Former Eagle Jenkins joins CNN as contributor
ATLANTA — New Orleans Saints safety Malcolm Jenkins will join CNN as a contributor focusing on racial and social justice, the network announced Monday.
“I believe I can be a voice for other athlete activists and those who have dedicated their lives to changing legislation, policies and reforms for human equality,” Jenkins said, touting his experience addressing “the inequalities of our criminal justice system, educational system and disparate wealth in our marginalized communities” during his 11-year NFL career.
With protesters amassing in cities nationwide in the wake of the police killing of George Floyd last month in Minneapolis, Jenkins has actively engaged in recent discussions about police brutality and police funding on social and in mainstream media, as well as at rallies. Jenkins was among Drew Brees’ harshest critics when the Saints quarterback re-stated his long-held opposition to protesting during the national anthem. Brees has since apologized for his comments, saying he now recognizes the protests were not about the flag or the anthem, and that he wants to help promote equality.
“As we move forward from these moments, journalists must not make the grave mistake of allowing the world to go back to sleep,” Jenkins said. “The ground swell of energy that has been injected into all of us must continue when the protests stop, and that includes responsible reporting.”
Jenkins was drafted by New Orleans out of Ohio State in 2009 and won a Super Bowl with the Saints his rookie season. He spent the past six seasons with Philadelphia, winning a second Super Bowl in the 2017 season, before returning to New Orleans as a free agent this offseason.
In 2017, Jenkins and retired wide receiver Anquan Boldin created the Players Coalition, a charity that advocates for racial and social equality.
The Malcolm Jenkins Foundation, launched in 2010, focuses on improving educational and other opportunities for students with limited financial resources in New Orleans, Ohio, Pennsylvania and New Jersey.
Raven-Symoné introduces the world to her wife
LOS ANGELES — That’s so Raven-Symoné to get married privately.
The 34-year-old actress and former co-host on “The View” shared on her verified Instagram account Thursday that she has married girlfriend Miranda Maday.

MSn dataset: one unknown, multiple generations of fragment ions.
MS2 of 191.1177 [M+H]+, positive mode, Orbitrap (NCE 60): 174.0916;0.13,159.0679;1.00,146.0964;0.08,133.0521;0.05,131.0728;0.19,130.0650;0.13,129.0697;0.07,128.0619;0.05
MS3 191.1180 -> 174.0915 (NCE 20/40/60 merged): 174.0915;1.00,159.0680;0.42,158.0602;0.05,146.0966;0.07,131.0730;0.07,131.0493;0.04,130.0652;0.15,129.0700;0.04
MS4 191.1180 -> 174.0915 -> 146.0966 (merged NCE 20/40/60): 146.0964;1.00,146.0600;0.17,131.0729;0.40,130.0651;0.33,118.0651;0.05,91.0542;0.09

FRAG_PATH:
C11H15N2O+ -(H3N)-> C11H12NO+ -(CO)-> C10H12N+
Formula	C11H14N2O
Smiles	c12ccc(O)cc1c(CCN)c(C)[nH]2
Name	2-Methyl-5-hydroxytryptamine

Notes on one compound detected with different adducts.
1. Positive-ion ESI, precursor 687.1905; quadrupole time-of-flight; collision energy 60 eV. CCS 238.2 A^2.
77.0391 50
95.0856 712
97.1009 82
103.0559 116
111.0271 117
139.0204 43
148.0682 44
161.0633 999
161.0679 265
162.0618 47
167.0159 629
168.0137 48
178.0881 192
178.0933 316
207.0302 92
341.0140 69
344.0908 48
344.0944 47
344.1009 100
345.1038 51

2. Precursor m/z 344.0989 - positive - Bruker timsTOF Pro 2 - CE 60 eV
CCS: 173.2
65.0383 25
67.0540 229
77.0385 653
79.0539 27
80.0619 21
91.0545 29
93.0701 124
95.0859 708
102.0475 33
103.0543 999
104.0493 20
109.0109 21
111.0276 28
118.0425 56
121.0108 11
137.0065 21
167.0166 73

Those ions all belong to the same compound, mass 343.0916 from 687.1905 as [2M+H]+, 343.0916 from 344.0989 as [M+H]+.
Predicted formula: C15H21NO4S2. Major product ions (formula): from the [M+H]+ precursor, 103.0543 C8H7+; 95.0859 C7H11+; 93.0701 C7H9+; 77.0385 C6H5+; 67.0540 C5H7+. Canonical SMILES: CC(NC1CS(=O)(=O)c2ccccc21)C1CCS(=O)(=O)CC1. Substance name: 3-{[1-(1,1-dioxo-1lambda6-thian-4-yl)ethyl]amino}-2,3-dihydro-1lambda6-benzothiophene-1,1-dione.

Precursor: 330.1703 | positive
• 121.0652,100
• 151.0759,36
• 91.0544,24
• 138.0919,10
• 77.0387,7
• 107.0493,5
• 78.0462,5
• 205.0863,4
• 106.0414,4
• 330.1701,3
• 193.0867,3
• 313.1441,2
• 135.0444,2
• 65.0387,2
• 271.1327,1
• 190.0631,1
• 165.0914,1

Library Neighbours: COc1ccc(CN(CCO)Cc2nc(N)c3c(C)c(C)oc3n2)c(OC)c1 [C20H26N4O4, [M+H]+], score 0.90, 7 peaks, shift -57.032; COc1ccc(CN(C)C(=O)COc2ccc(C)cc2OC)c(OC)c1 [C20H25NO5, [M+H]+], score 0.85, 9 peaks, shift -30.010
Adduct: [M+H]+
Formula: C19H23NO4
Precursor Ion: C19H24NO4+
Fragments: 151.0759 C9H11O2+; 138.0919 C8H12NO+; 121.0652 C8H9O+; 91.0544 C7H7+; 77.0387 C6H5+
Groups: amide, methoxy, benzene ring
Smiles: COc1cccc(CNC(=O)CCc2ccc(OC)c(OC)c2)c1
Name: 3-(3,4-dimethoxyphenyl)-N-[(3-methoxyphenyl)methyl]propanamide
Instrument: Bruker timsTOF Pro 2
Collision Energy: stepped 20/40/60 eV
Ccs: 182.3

A picture of the happy couple embracing served as their wedding announcement.
“I got married to a woman who understands me from trigger to joy, from breakfast to midnight snack, from stage to home,” the actress wrote in the caption. “I love you Mrs. Pearman-Maday!”
The former child star’s full name is Raven-Symoné Christina Pearman.
She also posted a photo of what appeared to be the yard outside the home where the wedding photo was taken.
“Thank you to all those who helped and for those who understand why it was small during this time,” she wrote in the caption on that picture in which she tagged several people, including Debbie Allen.
Known for her childhood roles on “The Cosby Show” and “That’s So Raven,” as well the current reboot “Raven’s Home,” she addressed her sexuality publicly in 2013, after the U.S. Supreme Court struck down a law barring federal recognition of same-sex marriage.
“I can finally get married! Yay government! So proud of you,” she tweeted at the time.
In 2014, she told Oprah Winfrey during an interview that she became aware of her sexuality at the age of 12, as “I was looking at everything.”
“I don’t want to be labeled gay,” she told Winfrey. “I want to be labeled a human who loves humans.”
Tyler Perry says he’s ‘exhausted’ by all the division
LOS ANGELES — Tyler Perry wrote “we must never give up” in a heartfelt first-person essay in People magazine detailing his thoughts on racial injustice and police brutality against unarmed Black people in America.
Perry said he almost passed on publishing his essay in the upcoming issue, which will be released Friday, but the filmmaker felt compelled to follow through because he’s “exhausted” from what he’s recently seen across the country.
“I’m exhausted from all the hate and the division, the vitriol that I see online from one to another,” the actor-writer-director writes. “I’m exhausted from seeing these kinds of senseless murders play out over and over again with nothing changing in our society.”
Perry wrote on various topics including how he felt after watching the death of George Floyd, a Black man who died after being restrained in Minnesota by a white officer. He also touched on separate moments of being stopped and frisked in New Orleans and Atlanta.
“The level of racism and brutality that George Floyd faced is something that we as Black people know all too well,” he wrote. “When I saw that video, I had so many raw, guttural emotions. I felt for him and his family. I felt for all of us as Black people. I felt for my 5-year-old son.”
Perry said he is mulling over how to explain racism to his son. When he does have the conversation, the filmmaker wrote that he wants to instill hope in him and that “progress is made in small steps.
“Looking at his young face, I often ask myself how to broach this conversation: How will I explain that even though Mr. Rogers once said, ‘Look for the helpers,’ sometimes those very helpers will judge his skin before they recognize his humanity,” he wrote.
“I know that as his father, a Black man in America, it is my duty to prepare him for the harsh reality that awaits him outside of the watchful eyes of his loving parents. It will be a hard, heartbreaking conversation, but one that I must have and will have soon.”